Working women have kept Canadian economy strong, IMF says
Better child benefits, less taxation boosted female workforce since 1995
More favourable taxation policies for families with two incomes and an increase in child-care benefits have helped bring thousands of Canadian women into the workforce since 1995 and that has had a direct benefit to the economy, according to a working paper by the International Monetary Fund.
And women at work have helped propel Canada’s economic expansion in that period, despite growth in labour productivity that is merely average, according to the report’s author, Evridiki Tsounta.
Female participation in the workforce increased to 73.5 per cent in 2004, from 67.7 per cent in 1995, putting Canada behind only a few countries like Sweden, Norway and Denmark in the percentage of women working.
"This remarkable performance has helped spur Canada's remarkable growth performance since 1995, despite only average growth in labour productivity," she said in her paper.
Canada led OECD nations in economic growth, in part because mothers joined the workforce.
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Countries such as the U.S., U.K., Australia and Japan lag Canada in rates of women working and that could present problems as the labour force ages, leaving fewer people to pay for seniors’ health costs and pensions, Tsounta says. It also has had an impact on their economic growth, because families with less spending money are less likely to indulge in retail spending.
She recommends other countries find ways to boost female participation in the workforce before an aging population catches them with high debt and a shrinking pool of labour.
Tax measures left more money for families
Tsounta traces the increase in Canadian women working in part to the increased amount of take-home pay Canadian families enjoyed in the late 1990s after the federal government relaxed taxation measures meant to deal with Canada’s high deficit.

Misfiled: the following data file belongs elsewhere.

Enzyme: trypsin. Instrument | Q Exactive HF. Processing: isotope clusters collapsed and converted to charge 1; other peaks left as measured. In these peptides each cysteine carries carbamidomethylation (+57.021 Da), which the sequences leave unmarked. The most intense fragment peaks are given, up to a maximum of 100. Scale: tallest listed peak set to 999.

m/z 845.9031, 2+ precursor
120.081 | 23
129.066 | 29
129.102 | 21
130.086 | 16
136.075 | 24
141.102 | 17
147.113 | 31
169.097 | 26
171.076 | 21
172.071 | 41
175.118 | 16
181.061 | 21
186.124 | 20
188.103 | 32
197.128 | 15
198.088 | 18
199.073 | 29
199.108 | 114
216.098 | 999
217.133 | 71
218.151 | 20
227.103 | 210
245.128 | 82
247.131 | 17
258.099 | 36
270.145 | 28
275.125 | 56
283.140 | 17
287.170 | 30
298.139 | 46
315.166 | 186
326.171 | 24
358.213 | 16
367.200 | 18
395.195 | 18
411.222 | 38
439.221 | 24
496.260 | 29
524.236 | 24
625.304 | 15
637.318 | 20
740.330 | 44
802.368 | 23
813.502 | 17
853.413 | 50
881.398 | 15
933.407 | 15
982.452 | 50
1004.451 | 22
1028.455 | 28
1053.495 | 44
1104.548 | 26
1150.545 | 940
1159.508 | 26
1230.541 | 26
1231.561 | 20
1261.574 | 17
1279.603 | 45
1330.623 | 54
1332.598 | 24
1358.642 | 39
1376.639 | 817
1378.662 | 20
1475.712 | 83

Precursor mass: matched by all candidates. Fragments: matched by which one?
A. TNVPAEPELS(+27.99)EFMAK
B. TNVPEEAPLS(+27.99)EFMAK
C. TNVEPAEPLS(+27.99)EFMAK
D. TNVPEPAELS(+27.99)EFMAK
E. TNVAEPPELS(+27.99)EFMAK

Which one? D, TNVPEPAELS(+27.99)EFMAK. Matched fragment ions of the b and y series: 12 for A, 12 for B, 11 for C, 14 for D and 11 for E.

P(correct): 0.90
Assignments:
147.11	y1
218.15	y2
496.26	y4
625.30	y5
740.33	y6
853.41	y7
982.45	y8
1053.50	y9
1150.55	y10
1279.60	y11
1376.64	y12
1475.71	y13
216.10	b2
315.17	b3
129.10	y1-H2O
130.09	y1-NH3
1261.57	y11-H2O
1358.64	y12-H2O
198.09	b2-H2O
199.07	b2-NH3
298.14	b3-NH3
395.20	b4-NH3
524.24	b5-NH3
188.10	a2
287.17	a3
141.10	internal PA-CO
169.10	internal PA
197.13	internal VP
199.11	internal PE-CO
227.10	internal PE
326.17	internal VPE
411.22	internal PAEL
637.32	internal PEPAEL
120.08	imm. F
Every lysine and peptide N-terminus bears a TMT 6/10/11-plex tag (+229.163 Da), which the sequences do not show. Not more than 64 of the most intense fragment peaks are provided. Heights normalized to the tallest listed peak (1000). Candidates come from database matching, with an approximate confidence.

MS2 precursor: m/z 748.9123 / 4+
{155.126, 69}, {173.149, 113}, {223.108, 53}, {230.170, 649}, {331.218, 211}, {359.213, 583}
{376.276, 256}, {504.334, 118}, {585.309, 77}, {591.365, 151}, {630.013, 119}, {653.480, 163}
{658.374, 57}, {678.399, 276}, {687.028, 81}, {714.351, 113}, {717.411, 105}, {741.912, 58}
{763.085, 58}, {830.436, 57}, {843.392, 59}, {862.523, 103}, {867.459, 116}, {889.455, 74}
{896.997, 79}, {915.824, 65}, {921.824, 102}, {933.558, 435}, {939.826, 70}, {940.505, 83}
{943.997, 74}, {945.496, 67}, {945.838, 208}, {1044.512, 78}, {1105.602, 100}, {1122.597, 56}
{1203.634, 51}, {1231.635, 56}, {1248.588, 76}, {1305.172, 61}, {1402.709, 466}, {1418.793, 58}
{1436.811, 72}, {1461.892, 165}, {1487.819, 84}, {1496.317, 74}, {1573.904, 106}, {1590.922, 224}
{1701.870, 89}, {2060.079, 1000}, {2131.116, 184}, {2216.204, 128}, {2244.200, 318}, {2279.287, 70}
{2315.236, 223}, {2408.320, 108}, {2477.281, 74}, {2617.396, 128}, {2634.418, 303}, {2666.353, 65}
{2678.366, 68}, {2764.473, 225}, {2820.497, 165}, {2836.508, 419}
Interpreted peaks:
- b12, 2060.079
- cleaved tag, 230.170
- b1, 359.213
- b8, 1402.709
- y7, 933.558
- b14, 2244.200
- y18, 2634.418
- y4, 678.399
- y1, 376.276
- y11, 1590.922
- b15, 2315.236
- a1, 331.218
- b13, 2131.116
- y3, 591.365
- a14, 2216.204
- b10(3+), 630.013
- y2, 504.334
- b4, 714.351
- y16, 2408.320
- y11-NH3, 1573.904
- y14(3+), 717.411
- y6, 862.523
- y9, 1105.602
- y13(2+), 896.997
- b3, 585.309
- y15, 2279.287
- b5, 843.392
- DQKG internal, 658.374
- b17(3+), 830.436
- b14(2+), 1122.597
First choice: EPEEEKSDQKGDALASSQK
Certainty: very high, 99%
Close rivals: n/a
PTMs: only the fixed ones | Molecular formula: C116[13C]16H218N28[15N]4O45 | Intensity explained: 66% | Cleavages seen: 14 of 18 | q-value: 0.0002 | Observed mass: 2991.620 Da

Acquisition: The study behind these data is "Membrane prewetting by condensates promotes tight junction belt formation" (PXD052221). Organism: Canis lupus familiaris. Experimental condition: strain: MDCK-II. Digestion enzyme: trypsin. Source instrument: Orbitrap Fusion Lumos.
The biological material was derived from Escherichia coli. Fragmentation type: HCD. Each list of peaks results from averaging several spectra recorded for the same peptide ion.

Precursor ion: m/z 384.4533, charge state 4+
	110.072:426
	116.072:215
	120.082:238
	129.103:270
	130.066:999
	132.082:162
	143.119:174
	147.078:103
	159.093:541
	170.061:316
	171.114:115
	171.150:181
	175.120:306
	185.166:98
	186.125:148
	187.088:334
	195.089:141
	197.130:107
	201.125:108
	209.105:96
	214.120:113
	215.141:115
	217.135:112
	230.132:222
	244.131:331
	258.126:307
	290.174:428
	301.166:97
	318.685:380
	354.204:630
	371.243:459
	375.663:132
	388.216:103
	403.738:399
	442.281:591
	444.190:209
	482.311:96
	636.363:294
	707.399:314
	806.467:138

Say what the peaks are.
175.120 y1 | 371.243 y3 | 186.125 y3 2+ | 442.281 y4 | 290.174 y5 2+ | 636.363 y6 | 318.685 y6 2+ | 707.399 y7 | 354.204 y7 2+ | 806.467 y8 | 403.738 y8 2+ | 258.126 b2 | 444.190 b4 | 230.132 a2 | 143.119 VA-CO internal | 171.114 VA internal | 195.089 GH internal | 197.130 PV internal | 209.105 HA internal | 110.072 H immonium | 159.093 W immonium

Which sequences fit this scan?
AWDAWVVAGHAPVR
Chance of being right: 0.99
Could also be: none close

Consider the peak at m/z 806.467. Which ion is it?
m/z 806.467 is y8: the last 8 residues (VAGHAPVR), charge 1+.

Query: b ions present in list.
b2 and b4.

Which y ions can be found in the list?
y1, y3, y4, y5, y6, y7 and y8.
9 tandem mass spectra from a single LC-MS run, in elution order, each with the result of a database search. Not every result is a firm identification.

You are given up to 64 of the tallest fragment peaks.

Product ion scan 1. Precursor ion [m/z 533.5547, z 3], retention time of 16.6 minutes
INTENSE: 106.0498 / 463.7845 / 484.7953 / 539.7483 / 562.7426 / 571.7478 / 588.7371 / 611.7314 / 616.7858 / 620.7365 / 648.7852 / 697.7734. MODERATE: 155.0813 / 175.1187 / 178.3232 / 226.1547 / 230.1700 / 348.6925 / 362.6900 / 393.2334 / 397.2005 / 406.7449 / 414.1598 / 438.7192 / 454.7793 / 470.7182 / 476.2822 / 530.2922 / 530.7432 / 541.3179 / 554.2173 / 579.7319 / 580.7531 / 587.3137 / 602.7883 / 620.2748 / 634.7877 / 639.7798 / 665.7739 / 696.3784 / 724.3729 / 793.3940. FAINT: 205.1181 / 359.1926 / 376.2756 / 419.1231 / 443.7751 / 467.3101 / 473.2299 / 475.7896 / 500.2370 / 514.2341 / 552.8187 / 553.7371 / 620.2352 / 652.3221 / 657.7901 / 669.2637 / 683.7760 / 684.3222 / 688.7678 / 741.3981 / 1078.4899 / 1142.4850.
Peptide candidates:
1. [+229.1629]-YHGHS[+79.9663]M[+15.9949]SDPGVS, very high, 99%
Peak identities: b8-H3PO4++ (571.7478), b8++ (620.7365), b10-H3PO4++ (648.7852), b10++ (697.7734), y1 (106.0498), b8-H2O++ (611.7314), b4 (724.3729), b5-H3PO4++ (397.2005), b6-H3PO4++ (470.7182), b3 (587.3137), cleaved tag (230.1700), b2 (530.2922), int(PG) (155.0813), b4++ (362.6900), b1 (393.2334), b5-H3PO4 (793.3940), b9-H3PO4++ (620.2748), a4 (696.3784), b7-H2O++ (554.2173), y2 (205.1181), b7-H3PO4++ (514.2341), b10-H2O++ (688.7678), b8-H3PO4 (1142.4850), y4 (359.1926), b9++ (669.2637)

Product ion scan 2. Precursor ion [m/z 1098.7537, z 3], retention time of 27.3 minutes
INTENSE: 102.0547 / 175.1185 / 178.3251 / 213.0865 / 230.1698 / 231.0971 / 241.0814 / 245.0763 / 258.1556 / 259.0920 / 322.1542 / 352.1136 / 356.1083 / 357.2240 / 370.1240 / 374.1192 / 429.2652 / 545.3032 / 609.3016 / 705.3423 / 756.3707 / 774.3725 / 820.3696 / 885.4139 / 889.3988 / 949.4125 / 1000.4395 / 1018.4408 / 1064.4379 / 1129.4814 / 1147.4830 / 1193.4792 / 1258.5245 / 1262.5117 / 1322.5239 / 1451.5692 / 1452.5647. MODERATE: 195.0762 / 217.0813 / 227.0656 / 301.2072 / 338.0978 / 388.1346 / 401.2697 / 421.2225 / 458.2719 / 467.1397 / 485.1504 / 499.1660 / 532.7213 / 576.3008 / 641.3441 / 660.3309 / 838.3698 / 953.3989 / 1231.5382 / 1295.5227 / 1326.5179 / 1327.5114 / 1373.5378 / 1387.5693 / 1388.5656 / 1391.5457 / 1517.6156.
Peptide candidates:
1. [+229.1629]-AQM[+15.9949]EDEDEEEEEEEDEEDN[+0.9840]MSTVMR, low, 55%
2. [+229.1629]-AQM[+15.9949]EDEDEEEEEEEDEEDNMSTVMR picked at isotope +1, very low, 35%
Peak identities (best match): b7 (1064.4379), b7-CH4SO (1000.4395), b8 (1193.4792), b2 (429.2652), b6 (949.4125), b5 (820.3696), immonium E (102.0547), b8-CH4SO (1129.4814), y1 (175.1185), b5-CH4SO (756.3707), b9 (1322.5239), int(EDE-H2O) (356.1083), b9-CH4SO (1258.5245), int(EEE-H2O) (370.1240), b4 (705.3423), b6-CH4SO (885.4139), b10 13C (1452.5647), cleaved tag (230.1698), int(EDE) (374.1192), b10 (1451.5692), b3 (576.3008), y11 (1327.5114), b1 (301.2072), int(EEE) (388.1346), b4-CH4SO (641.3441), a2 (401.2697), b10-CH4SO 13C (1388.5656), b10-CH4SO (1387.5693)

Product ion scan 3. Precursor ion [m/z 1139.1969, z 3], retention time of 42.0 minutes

Among the differences:
- Elimination of a three per cent general surtax for low- and middle-income families in 1998 and for all Canadians in 1999.
- Elimination of a five per cent deficit-reduction surtax for incomes up to $85,000 Cdn.
- Lowering of middle-income personal income tax rates to 24 per cent from 26 per cent in mid-2000.
Because women are usually the second earners in the family and make a lower income, their decision on whether to work often depends on how much more of their income goes into family coffers.
Tsounta calls the difference between income lost to mothers who stay home to raise their children and the take-home pay of mothers who work the "secondary earner tax wedge." She estimated the net tax wedge on secondary earners, usually mothers, fell by 30 per cent between 1995 and 2001.
Child benefits improved
At the same time, Canadian provinces and the federal government were improving child tax benefits and putting more money into child care.
Some of the measures taken:
- Introduction of the Canada Child Tax Benefit.
- The expansion of maternal and paternal leave benefits in January 2002.
- A 2003 agreement between Ottawa and the provinces to invest in early childhood education and childcare, with the federal government committing $5 billion over five years.
- Provincial measures such as Quebec’s universal child care at $7 a day and Ontario’s expansion of all-day kindergarten.
Tsounta calls this a "benefit wedge" and points out that each improvement reduces the costs to families and leaves more of a mother’s income available for family expenses.
Policies with greatest impact
Other factors such as the wage gap between men and women, how secure employment is, whether male unemployment is high and education enrolment by women can have an impact on whether mothers decide to work, she said.
But family-friendly policies and lower taxation on middle-income Canadians over the last 18 years appear to have had the greatest impact in encouraging participation in the workforce, she said.
"The analysis indicates that policies, similar to the ones initiated in Canada to 'reconcile work and family,' could positively boost female participation in other countries that suffer from low female participation," Tsounta writes.
"Policies that induce particularly young women to enter the workforce could also have positive long-term implications ... by raising life-time participation," she added.